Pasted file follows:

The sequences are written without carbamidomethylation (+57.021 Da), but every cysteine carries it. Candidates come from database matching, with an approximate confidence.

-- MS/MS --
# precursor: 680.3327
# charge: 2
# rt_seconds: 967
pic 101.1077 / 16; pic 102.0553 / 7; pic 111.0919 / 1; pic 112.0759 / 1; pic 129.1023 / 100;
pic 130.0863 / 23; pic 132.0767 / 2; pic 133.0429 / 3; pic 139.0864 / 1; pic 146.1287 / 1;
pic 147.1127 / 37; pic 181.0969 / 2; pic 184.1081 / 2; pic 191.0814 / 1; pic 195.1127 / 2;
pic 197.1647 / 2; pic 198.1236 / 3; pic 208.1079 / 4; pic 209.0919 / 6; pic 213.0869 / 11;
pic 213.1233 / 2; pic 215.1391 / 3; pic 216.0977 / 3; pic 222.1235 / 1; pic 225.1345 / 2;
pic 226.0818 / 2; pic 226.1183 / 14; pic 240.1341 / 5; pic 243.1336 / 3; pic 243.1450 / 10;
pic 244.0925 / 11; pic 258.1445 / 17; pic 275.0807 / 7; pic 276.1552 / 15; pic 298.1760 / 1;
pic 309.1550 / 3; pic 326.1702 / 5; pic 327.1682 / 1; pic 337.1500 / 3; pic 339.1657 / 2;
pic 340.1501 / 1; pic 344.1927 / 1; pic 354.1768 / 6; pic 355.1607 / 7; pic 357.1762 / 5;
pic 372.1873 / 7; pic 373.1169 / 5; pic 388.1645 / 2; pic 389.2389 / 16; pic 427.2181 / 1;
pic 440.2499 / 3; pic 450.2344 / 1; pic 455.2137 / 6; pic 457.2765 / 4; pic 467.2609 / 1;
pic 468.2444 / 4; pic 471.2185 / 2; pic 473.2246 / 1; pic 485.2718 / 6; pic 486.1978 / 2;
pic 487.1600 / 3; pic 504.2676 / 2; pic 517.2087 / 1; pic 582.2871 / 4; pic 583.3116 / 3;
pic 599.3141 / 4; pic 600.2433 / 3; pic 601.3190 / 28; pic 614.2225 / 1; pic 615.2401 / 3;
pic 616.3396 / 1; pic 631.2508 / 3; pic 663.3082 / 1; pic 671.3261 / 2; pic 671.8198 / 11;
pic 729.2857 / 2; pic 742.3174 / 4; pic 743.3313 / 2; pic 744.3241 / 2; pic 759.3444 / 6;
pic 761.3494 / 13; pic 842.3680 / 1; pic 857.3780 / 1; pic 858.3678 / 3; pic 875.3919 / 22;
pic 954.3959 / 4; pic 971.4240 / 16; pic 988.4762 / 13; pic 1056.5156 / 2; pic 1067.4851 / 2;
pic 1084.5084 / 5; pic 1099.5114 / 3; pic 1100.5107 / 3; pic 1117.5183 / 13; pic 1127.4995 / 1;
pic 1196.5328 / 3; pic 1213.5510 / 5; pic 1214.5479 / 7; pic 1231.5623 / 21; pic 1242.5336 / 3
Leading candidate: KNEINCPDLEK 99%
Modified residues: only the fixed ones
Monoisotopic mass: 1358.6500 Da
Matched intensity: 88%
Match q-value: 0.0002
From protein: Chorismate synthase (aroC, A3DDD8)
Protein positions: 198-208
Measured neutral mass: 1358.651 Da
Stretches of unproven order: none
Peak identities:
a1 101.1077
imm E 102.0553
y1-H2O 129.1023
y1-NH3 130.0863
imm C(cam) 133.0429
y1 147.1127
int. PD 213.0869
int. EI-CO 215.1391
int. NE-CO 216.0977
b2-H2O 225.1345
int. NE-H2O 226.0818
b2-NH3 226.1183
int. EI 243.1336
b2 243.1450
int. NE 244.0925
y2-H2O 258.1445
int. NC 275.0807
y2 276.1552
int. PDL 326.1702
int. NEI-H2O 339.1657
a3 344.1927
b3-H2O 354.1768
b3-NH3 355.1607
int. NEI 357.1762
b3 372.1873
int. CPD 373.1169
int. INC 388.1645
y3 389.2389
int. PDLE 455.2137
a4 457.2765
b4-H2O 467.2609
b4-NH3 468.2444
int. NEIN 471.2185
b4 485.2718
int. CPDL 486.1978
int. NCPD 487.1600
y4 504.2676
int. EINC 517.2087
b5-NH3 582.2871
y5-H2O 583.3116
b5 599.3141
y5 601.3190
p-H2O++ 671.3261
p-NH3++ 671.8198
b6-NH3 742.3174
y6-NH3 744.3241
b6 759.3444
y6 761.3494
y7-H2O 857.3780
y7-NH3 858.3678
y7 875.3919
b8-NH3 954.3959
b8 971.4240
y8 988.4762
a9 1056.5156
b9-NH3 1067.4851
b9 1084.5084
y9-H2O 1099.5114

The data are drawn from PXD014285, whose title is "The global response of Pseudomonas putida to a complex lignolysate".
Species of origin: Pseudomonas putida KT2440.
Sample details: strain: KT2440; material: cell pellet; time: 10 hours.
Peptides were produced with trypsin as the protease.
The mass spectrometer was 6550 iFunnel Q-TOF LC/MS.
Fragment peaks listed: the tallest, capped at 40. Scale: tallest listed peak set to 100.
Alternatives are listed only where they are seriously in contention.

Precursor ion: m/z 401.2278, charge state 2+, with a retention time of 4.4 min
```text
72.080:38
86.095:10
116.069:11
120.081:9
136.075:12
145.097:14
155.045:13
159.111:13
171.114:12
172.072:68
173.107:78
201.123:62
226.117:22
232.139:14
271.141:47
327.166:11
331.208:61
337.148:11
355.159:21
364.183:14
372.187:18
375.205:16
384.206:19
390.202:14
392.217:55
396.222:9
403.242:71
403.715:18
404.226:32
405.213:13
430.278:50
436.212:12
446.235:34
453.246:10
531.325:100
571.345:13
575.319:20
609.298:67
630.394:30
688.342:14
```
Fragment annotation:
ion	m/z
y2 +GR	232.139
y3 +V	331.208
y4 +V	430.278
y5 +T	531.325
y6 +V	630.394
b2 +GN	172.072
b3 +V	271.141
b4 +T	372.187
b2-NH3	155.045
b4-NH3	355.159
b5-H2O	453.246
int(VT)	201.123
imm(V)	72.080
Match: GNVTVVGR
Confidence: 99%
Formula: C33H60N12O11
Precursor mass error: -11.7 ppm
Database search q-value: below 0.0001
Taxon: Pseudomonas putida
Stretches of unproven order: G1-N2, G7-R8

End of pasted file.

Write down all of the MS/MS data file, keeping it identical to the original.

The sequences are written without carbamidomethylation (+57.021 Da), but every cysteine carries it. Candidates come from database matching, with an approximate confidence.

-- MS/MS --
# precursor: 680.3327
# charge: 2
# rt_seconds: 967
pic 101.1077 / 16; pic 102.0553 / 7; pic 111.0919 / 1; pic 112.0759 / 1; pic 129.1023 / 100;
pic 130.0863 / 23; pic 132.0767 / 2; pic 133.0429 / 3; pic 139.0864 / 1; pic 146.1287 / 1;
pic 147.1127 / 37; pic 181.0969 / 2; pic 184.1081 / 2; pic 191.0814 / 1; pic 195.1127 / 2;
pic 197.1647 / 2; pic 198.1236 / 3; pic 208.1079 / 4; pic 209.0919 / 6; pic 213.0869 / 11;
pic 213.1233 / 2; pic 215.1391 / 3; pic 216.0977 / 3; pic 222.1235 / 1; pic 225.1345 / 2;
pic 226.0818 / 2; pic 226.1183 / 14; pic 240.1341 / 5; pic 243.1336 / 3; pic 243.1450 / 10;
pic 244.0925 / 11; pic 258.1445 / 17; pic 275.0807 / 7; pic 276.1552 / 15; pic 298.1760 / 1;
pic 309.1550 / 3; pic 326.1702 / 5; pic 327.1682 / 1; pic 337.1500 / 3; pic 339.1657 / 2;
pic 340.1501 / 1; pic 344.1927 / 1; pic 354.1768 / 6; pic 355.1607 / 7; pic 357.1762 / 5;
pic 372.1873 / 7; pic 373.1169 / 5; pic 388.1645 / 2; pic 389.2389 / 16; pic 427.2181 / 1;
pic 440.2499 / 3; pic 450.2344 / 1; pic 455.2137 / 6; pic 457.2765 / 4; pic 467.2609 / 1;
pic 468.2444 / 4; pic 471.2185 / 2; pic 473.2246 / 1; pic 485.2718 / 6; pic 486.1978 / 2;
pic 487.1600 / 3; pic 504.2676 / 2; pic 517.2087 / 1; pic 582.2871 / 4; pic 583.3116 / 3;
pic 599.3141 / 4; pic 600.2433 / 3; pic 601.3190 / 28; pic 614.2225 / 1; pic 615.2401 / 3;
pic 616.3396 / 1; pic 631.2508 / 3; pic 663.3082 / 1; pic 671.3261 / 2; pic 671.8198 / 11;
pic 729.2857 / 2; pic 742.3174 / 4; pic 743.3313 / 2; pic 744.3241 / 2; pic 759.3444 / 6;
pic 761.3494 / 13; pic 842.3680 / 1; pic 857.3780 / 1; pic 858.3678 / 3; pic 875.3919 / 22;
pic 954.3959 / 4; pic 971.4240 / 16; pic 988.4762 / 13; pic 1056.5156 / 2; pic 1067.4851 / 2;
pic 1084.5084 / 5; pic 1099.5114 / 3; pic 1100.5107 / 3; pic 1117.5183 / 13; pic 1127.4995 / 1;
pic 1196.5328 / 3; pic 1213.5510 / 5; pic 1214.5479 / 7; pic 1231.5623 / 21; pic 1242.5336 / 3
Leading candidate: KNEINCPDLEK 99%
Modified residues: only the fixed ones
Monoisotopic mass: 1358.6500 Da
Matched intensity: 88%
Match q-value: 0.0002
From protein: Chorismate synthase (aroC, A3DDD8)
Protein positions: 198-208
Measured neutral mass: 1358.651 Da
Stretches of unproven order: none
Peak identities:
a1 101.1077
imm E 102.0553
y1-H2O 129.1023
y1-NH3 130.0863
imm C(cam) 133.0429
y1 147.1127
int. PD 213.0869
int. EI-CO 215.1391
int. NE-CO 216.0977
b2-H2O 225.1345
int. NE-H2O 226.0818
b2-NH3 226.1183
int. EI 243.1336
b2 243.1450
int. NE 244.0925
y2-H2O 258.1445
int. NC 275.0807
y2 276.1552
int. PDL 326.1702
int. NEI-H2O 339.1657
a3 344.1927
b3-H2O 354.1768
b3-NH3 355.1607
int. NEI 357.1762
b3 372.1873
int. CPD 373.1169
int. INC 388.1645
y3 389.2389
int. PDLE 455.2137
a4 457.2765
b4-H2O 467.2609
b4-NH3 468.2444
int. NEIN 471.2185
b4 485.2718
int. CPDL 486.1978
int. NCPD 487.1600
y4 504.2676
int. EINC 517.2087
b5-NH3 582.2871
y5-H2O 583.3116
b5 599.3141
y5 601.3190
p-H2O++ 671.3261
p-NH3++ 671.8198
b6-NH3 742.3174
y6-NH3 744.3241
b6 759.3444
y6 761.3494
y7-H2O 857.3780
y7-NH3 858.3678
y7 875.3919
b8-NH3 954.3959
b8 971.4240
y8 988.4762
a9 1056.5156
b9-NH3 1067.4851
b9 1084.5084
y9-H2O 1099.5114

The data are drawn from PXD014285, whose title is "The global response of Pseudomonas putida to a complex lignolysate".
Species of origin: Pseudomonas putida KT2440.
Sample details: strain: KT2440; material: cell pellet; time: 10 hours.
Peptides were produced with trypsin as the protease.
The mass spectrometer was 6550 iFunnel Q-TOF LC/MS.
Fragment peaks listed: the tallest, capped at 40. Scale: tallest listed peak set to 100.
Alternatives are listed only where they are seriously in contention.

Precursor ion: m/z 401.2278, charge state 2+, with a retention time of 4.4 min
```text
72.080:38
86.095:10
116.069:11
120.081:9
136.075:12
145.097:14
155.045:13
159.111:13
171.114:12
172.072:68
173.107:78
201.123:62
226.117:22
232.139:14
271.141:47
327.166:11
331.208:61
337.148:11
355.159:21
364.183:14
372.187:18
375.205:16
384.206:19
390.202:14
392.217:55
396.222:9
403.242:71
403.715:18
404.226:32
405.213:13
430.278:50
436.212:12
446.235:34
453.246:10
531.325:100
571.345:13
575.319:20
609.298:67
630.394:30
688.342:14
```
Fragment annotation:
ion	m/z
y2 +GR	232.139
y3 +V	331.208
y4 +V	430.278
y5 +T	531.325
y6 +V	630.394
b2 +GN	172.072
b3 +V	271.141
b4 +T	372.187
b2-NH3	155.045
b4-NH3	355.159
b5-H2O	453.246
int(VT)	201.123
imm(V)	72.080
Match: GNVTVVGR
Confidence: 99%
Formula: C33H60N12O11
Precursor mass error: -11.7 ppm
Database search q-value: below 0.0001
Taxon: Pseudomonas putida
Stretches of unproven order: G1-N2, G7-R8